Create a model for predicting the RiskLevel column based on your training data:

CREATE MODEL MaternalModel PREDICTING (RiskLevel) FROM sdf_data.MaternalRiskTrain

Train your model using your training data:

TRAIN MODEL MaternalModel

Now, validate your model using your test data:

VALIDATE MODEL MaternalModel FROM sdf_data.MaternalRiskTest

You can check the validation metrics for your model:

SELECT * FROM INFORMATION_SCHEMA.ML_VALIDATION_METRICS

And finally, you can use your model to get predictions:

SELECT *, PREDICT(MaternalModel) AS PredictedRisk FROM sdf_data.MaternalRiskTest

Jupyter Notebooks

In https://github.com/intersystems-ib/workshop-smart-data-fabric/blob/main/docker-compose.yml has been added a jupyter notebook service so we can connect to IRIS using IRIS Native SDK for Python.

Try the following:

Try it! Think about all the available Python ML libraries you could use to analyze your IRIS data from a pure Python context. You can run queries or directly call your IRIS objects methods.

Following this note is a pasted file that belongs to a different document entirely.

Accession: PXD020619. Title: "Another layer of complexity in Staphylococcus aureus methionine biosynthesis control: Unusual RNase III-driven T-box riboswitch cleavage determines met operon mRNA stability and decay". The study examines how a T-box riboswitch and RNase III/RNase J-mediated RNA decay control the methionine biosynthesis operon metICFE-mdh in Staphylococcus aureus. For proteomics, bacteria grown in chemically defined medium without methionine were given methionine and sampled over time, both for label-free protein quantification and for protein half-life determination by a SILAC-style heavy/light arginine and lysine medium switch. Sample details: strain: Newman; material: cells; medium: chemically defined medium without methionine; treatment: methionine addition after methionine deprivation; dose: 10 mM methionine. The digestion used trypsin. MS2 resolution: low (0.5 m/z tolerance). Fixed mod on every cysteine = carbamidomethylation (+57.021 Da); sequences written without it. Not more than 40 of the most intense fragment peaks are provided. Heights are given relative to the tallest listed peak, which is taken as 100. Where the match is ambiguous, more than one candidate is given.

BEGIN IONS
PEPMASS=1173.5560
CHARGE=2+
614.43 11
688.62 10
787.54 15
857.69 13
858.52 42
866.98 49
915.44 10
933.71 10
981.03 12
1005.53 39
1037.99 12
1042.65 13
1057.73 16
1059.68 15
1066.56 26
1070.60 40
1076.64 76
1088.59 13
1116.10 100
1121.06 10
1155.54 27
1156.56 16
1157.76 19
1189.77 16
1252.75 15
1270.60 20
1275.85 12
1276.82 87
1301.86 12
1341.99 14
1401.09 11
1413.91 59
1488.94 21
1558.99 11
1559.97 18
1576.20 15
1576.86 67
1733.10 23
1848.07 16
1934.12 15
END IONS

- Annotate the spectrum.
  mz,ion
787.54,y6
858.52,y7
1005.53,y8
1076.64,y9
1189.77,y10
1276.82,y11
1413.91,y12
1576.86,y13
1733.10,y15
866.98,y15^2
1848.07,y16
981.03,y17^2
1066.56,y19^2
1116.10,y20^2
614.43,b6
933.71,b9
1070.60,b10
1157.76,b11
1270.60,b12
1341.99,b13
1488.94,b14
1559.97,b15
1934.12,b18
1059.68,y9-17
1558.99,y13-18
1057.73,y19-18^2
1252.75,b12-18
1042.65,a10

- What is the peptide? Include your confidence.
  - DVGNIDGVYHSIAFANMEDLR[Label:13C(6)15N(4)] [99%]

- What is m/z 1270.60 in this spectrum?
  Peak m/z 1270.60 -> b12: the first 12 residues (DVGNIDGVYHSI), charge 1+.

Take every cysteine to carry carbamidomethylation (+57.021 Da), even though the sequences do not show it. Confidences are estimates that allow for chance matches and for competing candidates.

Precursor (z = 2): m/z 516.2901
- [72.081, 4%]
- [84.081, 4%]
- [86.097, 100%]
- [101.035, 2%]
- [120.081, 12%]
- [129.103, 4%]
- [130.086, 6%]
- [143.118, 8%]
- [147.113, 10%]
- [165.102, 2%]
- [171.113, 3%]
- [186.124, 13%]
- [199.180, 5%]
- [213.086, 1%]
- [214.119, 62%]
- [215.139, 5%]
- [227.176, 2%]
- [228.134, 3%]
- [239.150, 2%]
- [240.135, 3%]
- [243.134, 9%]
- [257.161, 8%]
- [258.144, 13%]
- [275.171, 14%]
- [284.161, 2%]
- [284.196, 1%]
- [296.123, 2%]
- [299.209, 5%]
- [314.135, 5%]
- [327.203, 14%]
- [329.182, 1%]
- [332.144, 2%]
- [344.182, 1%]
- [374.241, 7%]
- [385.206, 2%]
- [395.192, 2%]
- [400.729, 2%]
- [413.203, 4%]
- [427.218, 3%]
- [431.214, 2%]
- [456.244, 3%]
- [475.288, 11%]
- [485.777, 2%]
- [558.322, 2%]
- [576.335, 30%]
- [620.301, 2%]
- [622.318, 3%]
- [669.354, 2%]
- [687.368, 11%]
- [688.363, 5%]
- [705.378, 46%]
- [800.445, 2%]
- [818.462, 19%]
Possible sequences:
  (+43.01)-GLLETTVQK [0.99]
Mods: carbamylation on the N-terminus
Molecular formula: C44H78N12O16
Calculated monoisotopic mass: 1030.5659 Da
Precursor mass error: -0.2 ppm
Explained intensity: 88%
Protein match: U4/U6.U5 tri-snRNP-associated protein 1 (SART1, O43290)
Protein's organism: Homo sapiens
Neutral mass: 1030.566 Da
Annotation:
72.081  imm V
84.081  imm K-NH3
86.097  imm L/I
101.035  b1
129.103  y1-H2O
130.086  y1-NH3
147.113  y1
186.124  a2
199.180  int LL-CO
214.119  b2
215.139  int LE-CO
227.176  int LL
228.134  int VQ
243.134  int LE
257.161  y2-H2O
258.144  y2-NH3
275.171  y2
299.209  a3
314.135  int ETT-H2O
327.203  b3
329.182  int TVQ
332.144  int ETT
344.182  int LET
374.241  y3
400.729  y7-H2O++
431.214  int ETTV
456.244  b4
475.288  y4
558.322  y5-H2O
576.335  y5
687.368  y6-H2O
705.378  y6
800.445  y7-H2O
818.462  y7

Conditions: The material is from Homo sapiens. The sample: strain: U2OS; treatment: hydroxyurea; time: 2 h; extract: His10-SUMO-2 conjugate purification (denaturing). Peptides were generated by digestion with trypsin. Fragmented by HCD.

Appendix. Generating data

During the workshop you have been working with already created HL7 files inspired on Maternal Health Risk Data dataset from Kaggle.

Here is how these HL7 files have been created:

Load train data into a temporary table in IRIS:

do ##class(community.csvgen).Generate("/app/data/maternalRisk/maternal_health_risk.csv",",","temp.MaternalHealthRisk")

Then use a simple tool to generate HL7 files:

do ##class(sdf.tools.HL7Generator).GenerateFilesHL7()

Your files will be generated in data/maternalRisk/hl7gen.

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Last updated
2023-04-26